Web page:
I start any series by creating a cast of characters. I might have an idea of what I wantÂ the basic plots to be, what themes I want to tackle and what the larger world looks likeÂ that I am setting the stories in, but ultimately, characterization is king in my work. That isÂ because whereas the setting and themes may not change much, characters areÂ constantly changing and growing as they interact and face different challenges. ThisÂ makes them a constant source of new stories.
The best example I have of this in my own work is likely Catherine Farrows, the criminalÂ analyst protagonist of the Black Mask series. Catherine starts out the series in a state ofÂ burnout, having had so much trouble coping with the corruption in the justice systemÂ back in her home state that sheâ€™s on hiatus in a new state across the country trying toÂ deal with her feelings. She ends up having a tryst with Thomas, her neighbor, notÂ knowing heâ€™s actually the vigilante the police are hunting. As the clues start to pile up,Â she is thrust into the police investigation of this vigilante. But she, along with manyÂ members of law enforcement, feels the same helpless anger, and they actually end upÂ rooting for the Black Mask more often than not, because heâ€™s doing what they want toÂ be doing. As she learns more about this vigilante, she finds herself agreeing with him,Â and realizes that sheâ€™s about to leave her past by-the-book treatment of lawÂ enforcement behind. By the time she discovers that her lover Thomas is the BlackÂ Mask, she has already chosen to help the vigilante, even though it puts her own life atÂ risk.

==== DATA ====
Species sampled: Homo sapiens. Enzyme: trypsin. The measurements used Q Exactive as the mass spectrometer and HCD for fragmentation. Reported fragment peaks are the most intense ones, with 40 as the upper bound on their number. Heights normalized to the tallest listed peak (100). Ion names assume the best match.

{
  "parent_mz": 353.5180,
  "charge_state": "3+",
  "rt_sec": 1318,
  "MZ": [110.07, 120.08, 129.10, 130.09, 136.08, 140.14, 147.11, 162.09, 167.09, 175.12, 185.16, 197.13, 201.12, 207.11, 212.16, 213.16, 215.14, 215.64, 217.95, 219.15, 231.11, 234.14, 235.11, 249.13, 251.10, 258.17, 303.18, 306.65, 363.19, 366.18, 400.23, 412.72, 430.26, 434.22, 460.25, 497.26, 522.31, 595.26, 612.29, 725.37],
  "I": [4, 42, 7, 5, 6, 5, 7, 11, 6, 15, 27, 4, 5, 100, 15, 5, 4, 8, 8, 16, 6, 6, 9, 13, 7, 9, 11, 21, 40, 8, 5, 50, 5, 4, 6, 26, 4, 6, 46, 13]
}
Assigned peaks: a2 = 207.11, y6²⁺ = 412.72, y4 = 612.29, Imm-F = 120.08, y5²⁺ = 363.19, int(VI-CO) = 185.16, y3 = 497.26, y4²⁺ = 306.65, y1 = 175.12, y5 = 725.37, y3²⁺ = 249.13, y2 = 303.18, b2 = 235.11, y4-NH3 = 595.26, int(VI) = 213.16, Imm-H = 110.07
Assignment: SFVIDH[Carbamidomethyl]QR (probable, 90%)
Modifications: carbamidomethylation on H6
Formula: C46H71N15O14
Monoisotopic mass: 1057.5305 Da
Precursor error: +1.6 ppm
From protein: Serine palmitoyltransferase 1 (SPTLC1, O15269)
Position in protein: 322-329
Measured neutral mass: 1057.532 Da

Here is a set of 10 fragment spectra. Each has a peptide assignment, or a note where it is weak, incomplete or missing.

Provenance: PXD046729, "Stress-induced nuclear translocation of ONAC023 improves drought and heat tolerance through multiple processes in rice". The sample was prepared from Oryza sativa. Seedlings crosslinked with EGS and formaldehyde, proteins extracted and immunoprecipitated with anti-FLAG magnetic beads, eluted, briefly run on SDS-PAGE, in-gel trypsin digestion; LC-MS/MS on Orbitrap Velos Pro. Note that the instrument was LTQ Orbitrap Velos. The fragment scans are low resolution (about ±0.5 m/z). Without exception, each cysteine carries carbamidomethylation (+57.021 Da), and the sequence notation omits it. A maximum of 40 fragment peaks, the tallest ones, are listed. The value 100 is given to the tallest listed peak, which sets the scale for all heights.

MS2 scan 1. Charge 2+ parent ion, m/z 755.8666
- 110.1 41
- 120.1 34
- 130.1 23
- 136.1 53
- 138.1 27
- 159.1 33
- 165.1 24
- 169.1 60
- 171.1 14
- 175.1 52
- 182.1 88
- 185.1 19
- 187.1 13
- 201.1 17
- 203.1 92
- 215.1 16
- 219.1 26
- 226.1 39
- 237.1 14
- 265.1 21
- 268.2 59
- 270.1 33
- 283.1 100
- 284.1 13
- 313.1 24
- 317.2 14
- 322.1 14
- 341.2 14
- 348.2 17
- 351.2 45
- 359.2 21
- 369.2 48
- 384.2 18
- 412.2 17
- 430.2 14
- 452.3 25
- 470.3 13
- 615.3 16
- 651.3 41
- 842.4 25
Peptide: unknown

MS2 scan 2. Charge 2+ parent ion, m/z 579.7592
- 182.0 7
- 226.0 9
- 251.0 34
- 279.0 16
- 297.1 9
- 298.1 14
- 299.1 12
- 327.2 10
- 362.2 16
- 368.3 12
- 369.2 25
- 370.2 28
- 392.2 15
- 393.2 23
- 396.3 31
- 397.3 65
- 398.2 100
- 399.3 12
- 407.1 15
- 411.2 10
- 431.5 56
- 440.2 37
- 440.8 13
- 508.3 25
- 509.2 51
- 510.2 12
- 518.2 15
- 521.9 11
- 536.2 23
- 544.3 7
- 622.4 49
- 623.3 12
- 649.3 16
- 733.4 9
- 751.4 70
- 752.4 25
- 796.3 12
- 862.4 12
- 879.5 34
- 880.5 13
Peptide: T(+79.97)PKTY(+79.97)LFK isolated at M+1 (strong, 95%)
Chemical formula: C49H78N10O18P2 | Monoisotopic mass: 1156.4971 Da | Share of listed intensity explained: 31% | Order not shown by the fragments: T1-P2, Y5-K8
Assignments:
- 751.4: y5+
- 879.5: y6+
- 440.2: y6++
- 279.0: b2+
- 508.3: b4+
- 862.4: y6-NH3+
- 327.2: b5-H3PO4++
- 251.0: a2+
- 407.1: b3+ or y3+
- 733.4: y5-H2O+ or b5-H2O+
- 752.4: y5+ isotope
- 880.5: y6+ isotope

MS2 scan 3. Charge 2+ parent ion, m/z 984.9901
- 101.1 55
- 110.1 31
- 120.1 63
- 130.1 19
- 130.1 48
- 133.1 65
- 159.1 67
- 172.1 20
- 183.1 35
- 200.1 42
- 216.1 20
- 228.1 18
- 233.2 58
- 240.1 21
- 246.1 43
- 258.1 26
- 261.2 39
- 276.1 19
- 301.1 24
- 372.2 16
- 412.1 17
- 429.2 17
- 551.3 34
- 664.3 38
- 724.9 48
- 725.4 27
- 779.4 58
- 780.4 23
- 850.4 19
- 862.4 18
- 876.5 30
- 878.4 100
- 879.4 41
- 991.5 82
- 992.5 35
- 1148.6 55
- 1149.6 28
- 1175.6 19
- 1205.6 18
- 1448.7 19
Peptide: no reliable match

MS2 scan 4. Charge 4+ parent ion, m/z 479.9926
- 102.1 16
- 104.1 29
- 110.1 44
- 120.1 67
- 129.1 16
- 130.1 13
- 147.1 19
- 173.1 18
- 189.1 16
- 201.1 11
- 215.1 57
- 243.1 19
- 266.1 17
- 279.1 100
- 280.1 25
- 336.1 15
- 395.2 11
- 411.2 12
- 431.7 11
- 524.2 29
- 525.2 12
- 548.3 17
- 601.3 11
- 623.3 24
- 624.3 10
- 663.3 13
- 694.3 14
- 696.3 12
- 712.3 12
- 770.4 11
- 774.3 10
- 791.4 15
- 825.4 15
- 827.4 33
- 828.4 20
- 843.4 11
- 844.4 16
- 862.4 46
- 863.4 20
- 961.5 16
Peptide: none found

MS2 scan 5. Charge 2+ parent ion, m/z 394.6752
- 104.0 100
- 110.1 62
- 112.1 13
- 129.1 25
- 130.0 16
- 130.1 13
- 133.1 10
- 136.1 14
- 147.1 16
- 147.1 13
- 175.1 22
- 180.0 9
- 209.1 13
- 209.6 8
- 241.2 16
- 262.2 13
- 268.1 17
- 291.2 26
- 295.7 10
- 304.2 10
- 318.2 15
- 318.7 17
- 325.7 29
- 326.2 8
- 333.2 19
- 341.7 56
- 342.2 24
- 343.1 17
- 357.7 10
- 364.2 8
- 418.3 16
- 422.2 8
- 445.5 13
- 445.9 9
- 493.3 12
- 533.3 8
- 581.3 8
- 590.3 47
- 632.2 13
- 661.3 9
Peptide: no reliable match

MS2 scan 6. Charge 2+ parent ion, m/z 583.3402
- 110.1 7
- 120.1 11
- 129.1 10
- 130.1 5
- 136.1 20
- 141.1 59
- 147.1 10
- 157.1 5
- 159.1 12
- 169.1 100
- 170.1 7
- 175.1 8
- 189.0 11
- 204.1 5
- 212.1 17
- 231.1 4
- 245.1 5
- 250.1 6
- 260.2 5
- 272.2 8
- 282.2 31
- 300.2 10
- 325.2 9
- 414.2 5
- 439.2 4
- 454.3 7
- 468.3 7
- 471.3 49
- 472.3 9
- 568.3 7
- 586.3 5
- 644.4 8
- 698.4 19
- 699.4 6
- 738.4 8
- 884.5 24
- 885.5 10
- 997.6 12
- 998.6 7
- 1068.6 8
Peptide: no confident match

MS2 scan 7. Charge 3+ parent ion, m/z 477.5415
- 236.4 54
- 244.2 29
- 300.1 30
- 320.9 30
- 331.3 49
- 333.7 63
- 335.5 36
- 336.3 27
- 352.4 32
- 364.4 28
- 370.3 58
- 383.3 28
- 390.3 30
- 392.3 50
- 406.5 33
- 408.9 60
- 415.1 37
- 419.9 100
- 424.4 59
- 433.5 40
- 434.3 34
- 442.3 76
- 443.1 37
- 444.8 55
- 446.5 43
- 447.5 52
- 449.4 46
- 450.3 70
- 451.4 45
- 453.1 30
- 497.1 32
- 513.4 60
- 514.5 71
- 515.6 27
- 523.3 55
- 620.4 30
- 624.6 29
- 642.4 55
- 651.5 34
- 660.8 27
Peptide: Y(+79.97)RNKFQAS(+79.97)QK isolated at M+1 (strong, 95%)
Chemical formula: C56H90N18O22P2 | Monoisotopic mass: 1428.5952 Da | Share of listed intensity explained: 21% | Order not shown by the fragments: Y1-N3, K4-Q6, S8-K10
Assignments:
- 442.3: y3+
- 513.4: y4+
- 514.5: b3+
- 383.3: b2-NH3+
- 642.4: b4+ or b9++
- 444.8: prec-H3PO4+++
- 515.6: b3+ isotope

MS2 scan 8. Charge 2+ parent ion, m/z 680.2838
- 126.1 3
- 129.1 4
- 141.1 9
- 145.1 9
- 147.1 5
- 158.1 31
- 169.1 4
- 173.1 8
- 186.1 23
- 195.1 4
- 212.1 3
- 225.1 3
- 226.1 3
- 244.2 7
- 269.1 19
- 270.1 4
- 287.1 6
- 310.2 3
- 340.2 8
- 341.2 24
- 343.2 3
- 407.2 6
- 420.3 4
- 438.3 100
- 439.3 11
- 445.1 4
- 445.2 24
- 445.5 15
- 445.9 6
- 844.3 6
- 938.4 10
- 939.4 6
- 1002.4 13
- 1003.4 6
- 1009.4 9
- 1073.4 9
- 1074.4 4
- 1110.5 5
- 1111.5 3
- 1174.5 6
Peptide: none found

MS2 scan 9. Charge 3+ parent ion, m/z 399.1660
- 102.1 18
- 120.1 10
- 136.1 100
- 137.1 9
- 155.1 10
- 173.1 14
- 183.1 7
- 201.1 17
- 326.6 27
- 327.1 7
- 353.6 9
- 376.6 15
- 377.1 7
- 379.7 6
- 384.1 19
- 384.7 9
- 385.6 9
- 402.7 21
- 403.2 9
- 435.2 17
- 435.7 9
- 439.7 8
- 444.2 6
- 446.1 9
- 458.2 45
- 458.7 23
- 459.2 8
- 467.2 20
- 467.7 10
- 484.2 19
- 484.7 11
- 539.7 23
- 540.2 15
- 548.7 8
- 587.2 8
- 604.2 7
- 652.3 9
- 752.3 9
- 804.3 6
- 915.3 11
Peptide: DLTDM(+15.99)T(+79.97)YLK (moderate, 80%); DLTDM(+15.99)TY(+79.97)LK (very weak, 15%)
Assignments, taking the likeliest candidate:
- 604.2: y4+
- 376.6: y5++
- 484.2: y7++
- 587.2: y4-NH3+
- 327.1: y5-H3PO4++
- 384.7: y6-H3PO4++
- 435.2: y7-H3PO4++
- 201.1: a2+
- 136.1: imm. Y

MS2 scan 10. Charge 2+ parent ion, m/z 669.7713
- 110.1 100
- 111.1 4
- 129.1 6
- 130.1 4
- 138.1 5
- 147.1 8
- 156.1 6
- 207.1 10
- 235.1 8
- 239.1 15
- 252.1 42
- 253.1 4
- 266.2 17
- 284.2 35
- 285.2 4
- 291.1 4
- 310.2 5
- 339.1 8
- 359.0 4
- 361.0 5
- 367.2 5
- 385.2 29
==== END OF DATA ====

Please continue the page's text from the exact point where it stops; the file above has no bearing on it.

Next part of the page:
As the series progresses, she experiences a lot of growth. She becomes a vigilanteÂ herself. She has to face herself and Thomas being captured, injured and threatened.Â She endures a lot of personal loss, and is forced to rethink her morals at several points,Â especially when it comes to the use of forceâ€”most especially lethal force. Her view ofÂ reality is also tested, as she experiences things which could be interpreted as mysticalÂ at certain points. She also has to deal with certain realities of being in love with aÂ masked vigilante, such as what happens when he canâ€™t leave his work behind when theÂ mask comes off.
Each new challenge that she faced in the stories taught me more about her, and thatÂ gave me fuel for more stories. Whereas Thomasâ€™s story arc was largely pinned to hisÂ revenge on Ganymede and his father, Catherineâ€™s is just as focused on winning a life forÂ them past the battle with Ganymede. She comments in the story that for her, defeatingÂ Ganymede is as much about giving Thomas closure and making the world safer for theirÂ future children as it is about any larger ideas of justice or revenge.
At the end of the fifth story, there is still enough potential left to start a second story arc,Â because the characters have never stopped growing on me. Who the Big Bad will beÂ now that Ganymede is destroyed, I donâ€™t yet know. But Catherine and her friends willÂ definitely be up for the challenge.